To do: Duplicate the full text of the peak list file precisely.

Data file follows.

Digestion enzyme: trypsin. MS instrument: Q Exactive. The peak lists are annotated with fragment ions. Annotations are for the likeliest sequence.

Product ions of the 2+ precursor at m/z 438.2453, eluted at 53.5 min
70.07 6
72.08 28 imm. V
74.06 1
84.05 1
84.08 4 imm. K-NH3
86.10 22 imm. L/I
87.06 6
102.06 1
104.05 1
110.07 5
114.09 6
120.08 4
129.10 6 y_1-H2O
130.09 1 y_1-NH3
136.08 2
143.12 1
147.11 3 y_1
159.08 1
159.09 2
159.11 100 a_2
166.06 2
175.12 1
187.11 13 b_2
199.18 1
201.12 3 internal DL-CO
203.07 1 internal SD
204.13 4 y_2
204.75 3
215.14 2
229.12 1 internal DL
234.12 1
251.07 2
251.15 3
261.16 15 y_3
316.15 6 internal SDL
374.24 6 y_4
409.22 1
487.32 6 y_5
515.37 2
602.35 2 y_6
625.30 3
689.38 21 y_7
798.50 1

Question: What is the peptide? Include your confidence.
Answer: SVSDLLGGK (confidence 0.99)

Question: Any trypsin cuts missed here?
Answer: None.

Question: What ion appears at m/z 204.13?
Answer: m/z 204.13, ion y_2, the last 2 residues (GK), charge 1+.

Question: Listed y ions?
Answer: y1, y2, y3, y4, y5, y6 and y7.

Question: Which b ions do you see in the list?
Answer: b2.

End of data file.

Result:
Digestion enzyme: trypsin. MS instrument: Q Exactive. The peak lists are annotated with fragment ions. Annotations are for the likeliest sequence.

Product ions of the 2+ precursor at m/z 438.2453, eluted at 53.5 min
70.07 6
72.08 28 imm. V
74.06 1
84.05 1
84.08 4 imm. K-NH3
86.10 22 imm. L/I
87.06 6
102.06 1
104.05 1
110.07 5
114.09 6
120.08 4
129.10 6 y_1-H2O
130.09 1 y_1-NH3
136.08 2
143.12 1
147.11 3 y_1
159.08 1
159.09 2
159.11 100 a_2
166.06 2
175.12 1
187.11 13 b_2
199.18 1
201.12 3 internal DL-CO
203.07 1 internal SD
204.13 4 y_2
204.75 3
215.14 2
229.12 1 internal DL
234.12 1
251.07 2
251.15 3
261.16 15 y_3
316.15 6 internal SDL
374.24 6 y_4
409.22 1
487.32 6 y_5
515.37 2
602.35 2 y_6
625.30 3
689.38 21 y_7
798.50 1

Question: What is the peptide? Include your confidence.
Answer: SVSDLLGGK (confidence 0.99)

Question: Any trypsin cuts missed here?
Answer: None.

Question: What ion appears at m/z 204.13?
Answer: m/z 204.13, ion y_2, the last 2 residues (GK), charge 1+.

Question: Listed y ions?
Answer: y1, y2, y3, y4, y5, y6 and y7.

Question: Which b ions do you see in the list?
Answer: b2.